For companies looking to grow, there’s hardly a better adviser than Verne Harnish, founder and CEO of Gazelles, a global executive education and coaching company with partners all over the world. getAbstract had the opportunity to sit down and have a chat with the scale-up guru. Whether your company is a startup or an established […]
For companies looking to grow, there’s hardly a better adviser than Verne Harnish, founder and CEO of Gazelles, a global executive education and coaching company with partners all over the world. getAbstract had the opportunity to sit down and have a chat with the scale-up guru. Whether your company is a startup or an established business, we’re sure that the lessons from his three decades of experience will help you scale up.
getAbstract: When new clients come to you, what do they usually want to achieve?
Verne Harnish: What they’re really trying to get their arms around is the chaos that comes with trying to scale up something new – whether it’s a start-up that’s now ready to move forward or it’s a new venture inside a large company. When you scale up there’s a period of rapid growth until you reach maturity. So, our tools are designed to help on the steep part of that S-curve.
getAbstract: What’s the first step that a company must take during that growth period?
Verne Harnish: Our framework is built around four key decisions that you have to get right. The decisions are around people, strategy, execution and cash. The first thing we do is look at those four areas and ask, where is the immediate constraint in continuing to move up the S-Curve?
getAbstract: And how do you figure that out exactly?
Verne Harnish: We have a look at all those areas and ask a few questions:
- People: Are you missing a critical hire? For example, when Michael Dell took over Dell in 2007, he realized that the company had gone two years without a Chief Marketing Officer. So, he recruited Mark Jarvis from Oracle. He also needed someone to focus on customer service, so he made internal changes and moved Dick Hunter to that position. Michael increased revenue and helped Dell get back up to a 20% growth rate over the next 18 months. It’s not the only reason, but filling those gaps at the senior level of the organization was critical.
- Strategy: Are you focused? When you begin to scale, it’s easy to get defocused. You need to do the opposite and focus on the customers that you go after, and the products and services that you’re providing. You have to make sure that you nail down what Jeffrey Moore calls a 100% solution. We tend to get an 80% solution to the marketplace and we don’t close the back door completely. That’s where competition can sneak in.
- Execution: How’s your communication? Once you’ve nailed down the strategy and you have the right people on the team, then it’s time to execute. The key is to move faster than the competition, and that has to do with your communication rhythms. The number one challenge in any organization with more than two people is communication. Communication is the key to being the leader in your field. The company that has an advantage in the marketplace is not the one that’s first to start up, it’s the one that’s first to scale up.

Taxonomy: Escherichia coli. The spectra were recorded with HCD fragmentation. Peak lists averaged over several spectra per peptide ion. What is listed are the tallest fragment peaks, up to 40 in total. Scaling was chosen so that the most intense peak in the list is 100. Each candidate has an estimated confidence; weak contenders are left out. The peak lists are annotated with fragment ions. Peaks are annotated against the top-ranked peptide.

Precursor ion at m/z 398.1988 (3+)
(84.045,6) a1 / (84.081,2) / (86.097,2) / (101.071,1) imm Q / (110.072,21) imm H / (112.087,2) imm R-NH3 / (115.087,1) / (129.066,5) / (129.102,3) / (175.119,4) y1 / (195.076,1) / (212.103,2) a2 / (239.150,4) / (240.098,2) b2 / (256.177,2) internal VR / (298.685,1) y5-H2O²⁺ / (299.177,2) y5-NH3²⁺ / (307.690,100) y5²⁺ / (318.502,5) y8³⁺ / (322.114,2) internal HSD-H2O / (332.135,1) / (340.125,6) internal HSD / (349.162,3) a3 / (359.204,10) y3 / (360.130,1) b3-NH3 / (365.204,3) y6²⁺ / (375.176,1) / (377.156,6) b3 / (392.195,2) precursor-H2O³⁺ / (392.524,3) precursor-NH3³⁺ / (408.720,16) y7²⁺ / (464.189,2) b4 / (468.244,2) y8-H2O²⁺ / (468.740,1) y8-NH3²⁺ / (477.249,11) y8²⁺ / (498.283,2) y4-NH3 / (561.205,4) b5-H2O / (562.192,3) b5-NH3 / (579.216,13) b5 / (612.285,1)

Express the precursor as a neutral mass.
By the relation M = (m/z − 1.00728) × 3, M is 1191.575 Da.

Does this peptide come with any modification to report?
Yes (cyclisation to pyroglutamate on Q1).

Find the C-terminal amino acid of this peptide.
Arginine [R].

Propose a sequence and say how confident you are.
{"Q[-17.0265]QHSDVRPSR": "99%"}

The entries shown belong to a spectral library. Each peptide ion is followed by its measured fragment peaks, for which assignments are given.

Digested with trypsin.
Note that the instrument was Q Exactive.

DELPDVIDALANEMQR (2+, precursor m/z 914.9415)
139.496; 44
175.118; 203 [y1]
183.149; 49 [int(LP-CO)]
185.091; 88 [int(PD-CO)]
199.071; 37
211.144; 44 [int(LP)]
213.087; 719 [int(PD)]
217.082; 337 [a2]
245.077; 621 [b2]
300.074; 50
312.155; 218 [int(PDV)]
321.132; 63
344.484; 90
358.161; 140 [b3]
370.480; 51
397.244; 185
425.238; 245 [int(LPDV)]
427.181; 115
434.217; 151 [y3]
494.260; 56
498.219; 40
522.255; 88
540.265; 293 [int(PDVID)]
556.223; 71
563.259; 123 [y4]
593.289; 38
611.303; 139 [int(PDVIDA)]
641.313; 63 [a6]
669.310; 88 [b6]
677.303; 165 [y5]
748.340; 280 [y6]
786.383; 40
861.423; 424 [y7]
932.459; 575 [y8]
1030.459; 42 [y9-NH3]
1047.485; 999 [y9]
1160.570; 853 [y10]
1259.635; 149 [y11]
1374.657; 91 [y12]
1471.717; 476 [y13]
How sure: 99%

- Cash: Do you have cash? Even new business ventures inside large companies are usually starved for cash. We’re big fans of John Mullins at London Business School who wrote a book called the Customer Funded Business. He says that the best place to get the funding that’s needed to scale up is from the customers themselves. For example, think about Elon Musk. He needed to build a $4 billion factory. So, what did he do? He pre-sold 400,000 cars to customers for a $1,000 deposit and generated $4 billion in free cash at zero interest and no equity.
getAbstract: What would you say is the biggest challenge when scaling up?
Verne Harnish: The biggest challenge is that we tend to throw people at the problem. Often, companies hire more people when the problem lies somewhere else. The number that suffers is revenue or profit per employee. In fact, that’s an interesting statistic. In the United States, the average revenue per employee of the Fortune 500 is over $400,000, whereas the average revenue per employee of a mid-sized company is less than a third of that, $126,000.
You’d think that small to mid-size companies are more efficient than the Fortune 500, but they’re not. And that’s because when companies are scaling up, they don’t always take time to organize properly and re-design – or design – flow and process. Companies end up wasting a lot of money. So, generally what we help companies do in the first 12 months is at least double their operating cash flow so that they can begin to grow on their own internally generated cash, which is critical.
getAbstract: And what about pricing, how does that come into play when scaling up?
Verne Harnish: That’s another hot button we deal with. Most of the leaders of companies grew up when it was all about the supply chain side of the business – how can we do it better, faster, cheaper? But all the unicorns of the 21st century understand the demand side of business as well as – or better than – the supply side. They understand the customer infinitely better than most companies out there. They understand that customers make emotional decisions, not logical ones, and they use that information to adjust pricing.
About Verne Harnish:
Verne Harnish is founder and CEO of Gazelles, a global executive education and coaching company with over 210 partners on six continents. Verne has spent three decades helping companies scale up. He’s the author of Scaling up and Mastering the Rockefeller Habits.